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Bible Commentaries
Hosea 10

Preacher's Complete Homiletical CommentaryPreacher's Homiletical

Verses 1-4


Hosea 10:1. Empty] Luxuriant. Lit. poureth out, emptying itself into leaves; stretching itself far and wide towards foreign alliances (Psalms 80:9; Psalms 80:12); outwardly prosperous, but no ripe grapes, sound fruit to God. Bringeth] Lit. sets or prepares fruit from and to itself. Altars] multiplied as his fruit. The greater prosperity, the greater ingratitude and idolatry.

Hosea 10:2. Divided] by themselves between God and idols (1 Kings 18:21). He] Emphat. Jehovah, not the enemy. Break] Heb. behead—a bold expression. As victims are beheaded, so the horns of the altar shall be broken off (Amos 3:14).

Hosea 10:3. Now] Lit. soon. King] Words of despair. Deprived of a king, or in a state of anarchy: forsaken of God for their sin, what could a king do? To us] Lit. for us (ch. Hosea 13:10)? Whatever we have will not avail, if God help not.

Hosea 10:4. Words] without substance and sincerity, nothing but vain talk (Isaiah 58:13). Falsely] Their covenants lack truth, and easily broken (2 Kings 17:4). Judgment] A good and healthy plant to society, springs up and spreads far and wide, like bitter and poisonous hemlock in the field. They prepared the soil for judgment by cultivating injustice. Perverted justice is like rank poison, injurious to community.



Israel is now accused of fruitlessness and selfishness. God blessed them with abundant prosperity, but it was abused. The increase of their wealth only tended to the increase of sin; the multiplication of images; the spread of deceit and perjury. They were good for nothing, a degenerate vine, luxuriant in leaves, but empty before God (Ezekiel 15:3; Ezekiel 15:5).

I. Outward prosperity used for selfish ends. “He bringeth forth fruit unto himself.” Whatever fruit they had was expended on self. “Life,” says Carlyle, “begins with renunciation.” The worldly man believes that life begins in getting, is enjoyed by keeping, and that he who renounces most will have the least. Men, like Israel, seek refuge from trouble and pleasure in life, by living in a world of their own.

1. Self was considered the source of their prosperity. Man is his own creator and redeemer, self-sufficient and strong, in their estimation. All selfishness is self-assertion, a practical repudiation of our helpless and sinful condition. The gospel alone can break down the rule of self, and bring Christ as the object of love and obedience.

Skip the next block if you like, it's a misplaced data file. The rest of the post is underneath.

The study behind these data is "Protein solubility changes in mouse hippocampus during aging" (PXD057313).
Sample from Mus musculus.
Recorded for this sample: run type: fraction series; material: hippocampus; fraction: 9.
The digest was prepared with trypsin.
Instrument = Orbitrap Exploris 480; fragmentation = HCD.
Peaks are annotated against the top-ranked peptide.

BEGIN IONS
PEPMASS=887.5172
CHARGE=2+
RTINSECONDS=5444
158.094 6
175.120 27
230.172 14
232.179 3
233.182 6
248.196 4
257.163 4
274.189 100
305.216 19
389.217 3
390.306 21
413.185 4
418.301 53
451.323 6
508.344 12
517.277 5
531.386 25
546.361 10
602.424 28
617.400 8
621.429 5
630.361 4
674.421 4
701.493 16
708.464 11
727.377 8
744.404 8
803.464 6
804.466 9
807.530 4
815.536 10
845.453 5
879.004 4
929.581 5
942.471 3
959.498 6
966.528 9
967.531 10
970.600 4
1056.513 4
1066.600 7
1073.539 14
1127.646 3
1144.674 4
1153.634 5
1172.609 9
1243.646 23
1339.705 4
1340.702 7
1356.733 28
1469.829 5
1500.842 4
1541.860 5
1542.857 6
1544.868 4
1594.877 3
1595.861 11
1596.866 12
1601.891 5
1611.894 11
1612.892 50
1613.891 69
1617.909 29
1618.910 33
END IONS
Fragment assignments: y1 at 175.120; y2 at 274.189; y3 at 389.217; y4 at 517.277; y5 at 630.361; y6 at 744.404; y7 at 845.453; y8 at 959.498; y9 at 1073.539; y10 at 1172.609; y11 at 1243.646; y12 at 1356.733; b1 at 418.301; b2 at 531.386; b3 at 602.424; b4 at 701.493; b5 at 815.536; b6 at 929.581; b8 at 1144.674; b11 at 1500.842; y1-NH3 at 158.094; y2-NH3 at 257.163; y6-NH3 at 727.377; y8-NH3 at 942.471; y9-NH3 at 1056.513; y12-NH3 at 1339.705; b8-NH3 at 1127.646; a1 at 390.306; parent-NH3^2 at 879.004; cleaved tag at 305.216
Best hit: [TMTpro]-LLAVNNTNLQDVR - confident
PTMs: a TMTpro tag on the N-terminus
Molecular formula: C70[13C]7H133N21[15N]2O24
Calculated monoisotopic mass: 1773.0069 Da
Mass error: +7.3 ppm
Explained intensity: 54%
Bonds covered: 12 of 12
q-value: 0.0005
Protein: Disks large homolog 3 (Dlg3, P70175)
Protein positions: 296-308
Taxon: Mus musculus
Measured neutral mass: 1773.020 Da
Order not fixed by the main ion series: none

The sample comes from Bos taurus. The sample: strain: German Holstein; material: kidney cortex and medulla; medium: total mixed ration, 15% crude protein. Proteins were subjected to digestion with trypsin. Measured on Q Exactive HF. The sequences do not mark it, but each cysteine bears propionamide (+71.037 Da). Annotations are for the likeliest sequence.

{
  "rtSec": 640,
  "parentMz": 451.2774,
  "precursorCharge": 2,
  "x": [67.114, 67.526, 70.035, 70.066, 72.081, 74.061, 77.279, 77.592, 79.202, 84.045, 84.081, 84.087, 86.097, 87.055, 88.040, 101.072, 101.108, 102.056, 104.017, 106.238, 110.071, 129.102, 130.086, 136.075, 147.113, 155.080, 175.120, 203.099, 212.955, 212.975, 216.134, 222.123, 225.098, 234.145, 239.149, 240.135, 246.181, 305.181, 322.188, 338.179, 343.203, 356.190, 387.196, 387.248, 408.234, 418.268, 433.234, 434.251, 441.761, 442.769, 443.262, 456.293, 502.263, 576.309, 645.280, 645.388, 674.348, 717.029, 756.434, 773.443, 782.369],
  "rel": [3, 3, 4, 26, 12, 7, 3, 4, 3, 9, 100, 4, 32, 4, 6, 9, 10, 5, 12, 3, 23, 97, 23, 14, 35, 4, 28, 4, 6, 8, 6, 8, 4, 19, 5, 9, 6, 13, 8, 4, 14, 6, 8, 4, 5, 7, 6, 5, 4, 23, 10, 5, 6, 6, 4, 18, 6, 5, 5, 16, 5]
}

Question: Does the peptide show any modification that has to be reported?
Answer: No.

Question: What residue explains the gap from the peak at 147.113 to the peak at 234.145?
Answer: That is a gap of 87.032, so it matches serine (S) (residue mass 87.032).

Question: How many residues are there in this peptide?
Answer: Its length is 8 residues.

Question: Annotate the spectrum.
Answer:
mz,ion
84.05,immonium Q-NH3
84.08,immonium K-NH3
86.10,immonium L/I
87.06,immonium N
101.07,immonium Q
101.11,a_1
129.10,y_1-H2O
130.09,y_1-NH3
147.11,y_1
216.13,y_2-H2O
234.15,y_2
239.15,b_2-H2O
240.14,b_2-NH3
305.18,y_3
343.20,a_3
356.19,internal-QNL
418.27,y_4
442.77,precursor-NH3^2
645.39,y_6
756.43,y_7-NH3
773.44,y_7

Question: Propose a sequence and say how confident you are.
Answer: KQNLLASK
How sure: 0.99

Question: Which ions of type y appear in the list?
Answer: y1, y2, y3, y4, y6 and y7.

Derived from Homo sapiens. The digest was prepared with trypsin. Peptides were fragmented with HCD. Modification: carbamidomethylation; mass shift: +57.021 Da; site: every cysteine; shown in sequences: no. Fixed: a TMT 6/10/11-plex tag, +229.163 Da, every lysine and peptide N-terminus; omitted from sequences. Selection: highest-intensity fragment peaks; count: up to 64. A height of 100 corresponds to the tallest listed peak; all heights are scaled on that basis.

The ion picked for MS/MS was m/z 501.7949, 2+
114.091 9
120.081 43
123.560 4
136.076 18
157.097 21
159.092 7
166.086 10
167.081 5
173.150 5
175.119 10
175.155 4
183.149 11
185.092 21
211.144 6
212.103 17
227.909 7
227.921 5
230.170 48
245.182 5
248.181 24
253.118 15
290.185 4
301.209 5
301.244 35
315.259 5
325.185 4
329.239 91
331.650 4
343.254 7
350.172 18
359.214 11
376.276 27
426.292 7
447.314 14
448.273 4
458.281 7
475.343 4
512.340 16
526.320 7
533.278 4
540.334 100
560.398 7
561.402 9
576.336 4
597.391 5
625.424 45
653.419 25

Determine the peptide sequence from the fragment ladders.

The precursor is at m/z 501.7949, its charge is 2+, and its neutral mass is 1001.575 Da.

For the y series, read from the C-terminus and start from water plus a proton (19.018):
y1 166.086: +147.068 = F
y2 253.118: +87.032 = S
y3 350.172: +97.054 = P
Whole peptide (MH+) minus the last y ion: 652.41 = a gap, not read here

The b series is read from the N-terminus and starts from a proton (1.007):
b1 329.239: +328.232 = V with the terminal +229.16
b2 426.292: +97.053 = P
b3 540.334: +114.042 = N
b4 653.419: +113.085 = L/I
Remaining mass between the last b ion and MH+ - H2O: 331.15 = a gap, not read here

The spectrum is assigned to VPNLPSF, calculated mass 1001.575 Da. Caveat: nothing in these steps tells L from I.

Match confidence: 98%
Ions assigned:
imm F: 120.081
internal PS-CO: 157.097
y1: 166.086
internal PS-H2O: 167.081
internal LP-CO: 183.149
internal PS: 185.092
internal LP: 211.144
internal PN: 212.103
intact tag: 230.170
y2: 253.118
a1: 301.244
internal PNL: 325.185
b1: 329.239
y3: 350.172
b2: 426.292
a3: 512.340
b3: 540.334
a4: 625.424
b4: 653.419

2. Self was considered the end of their prosperity. Israel refused culture. Men are self-willed, live not for God, but for their own lusts and aggrandizement. They detest and will not forgive in others what they indulge in themselves. Grasping in their disposition, using God’s gifts for self, they dedicate wealth and business to self. Everything is expended for gratification, honour, and position. Prosperity is abused, the right of our fellow-men and the claims of God are disregarded. Men deny their stewardship, and retributive justice takes their unlawful gains. “When ye did eat, and when ye did drink, did not ye eat for yourselves, and drink for yourselves?” (Zechariah 7:6).

II. Outward prosperity used in disregard to God. In living for self they had no regard to the claims of their God. Reason and revelation teach that God should be the supreme object of affection. But selfishness seeks to rival God and alienate our love from him.

1. This disregard springs from divided allegiance. “Their heart is divided.” “They were fearers of the Lord, and they were servers of their gods” (2 Kings 17:32-33). They would give up neither, but tried to worship both. We cannot serve God and Mammon (Matthew 6:24). One object must be supreme in our mind. If we cast off God, then Mammon will govern, in some form, our thoughts, feelings, and purposes. A divided heart is a faulty heart. God will not have part, but the whole service. There must be no halting between God and Baal. Decision must be made now before it be too late. “How long halt ye between two opinions?”

2. This disregard is clothed in the forms of devotion. They had altars and idols, a fair show of profession, and outward forms; but their piety emptied itself in transient feelings and false notions. Like many now who make a fair show in the flesh, but do not produce the fruits of the Spirit, love, joy, and peace. “Fruits unto holiness and to God” are acceptable; but fruits unto selfishness are “nigh unto cursing, whose end is to be burned” (Hebrews 6:8). What a mockery to put on the garb of religion, when the heart is divided and alienated from God! Alas! what empty vines in the Christian Church in this very day! Those who seek their own credit or worldly profit in religious duties will be accounted unfaithful branches. But all who abide in Christ, will bring forth fruit to the glory of God and the benefit of men.

3. This disregard is in proportion to their outward prosperity. “According to the goodness of his land they have made goodly images.” Enriched by the produce of their land, they made beautiful images, increased their ingratitude and sin. The greater God’s blessings to men, the more they abuse his gifts. The more God lavishes favours upon them, the more determined are they to adore themselves and worship their idols. Flourishing trade begets wealth; wealth begets pride; and pride self-sufficiency. Men grow in sensuality, avarice, and wickedness. Prosperity destroys the piety of some men. The sun shines, dulls and extinguishes the fire. The insidious influence of prosperity may be seen in William, Duke of Normandy, whose bravery and candour gained respect at a distance, but in the possession of power fell into contempt among his friends and subjects. Macaulay gives an instance in the Earl of Tarrington, who rose into a hero in poverty and exile, but sank again into a voluptuary in prosperity. “I was ruined by too easy success in early life,” said some one. “In all time of our wealth, good Lord, deliver us.” “The prosperity of fools shall destroy them.”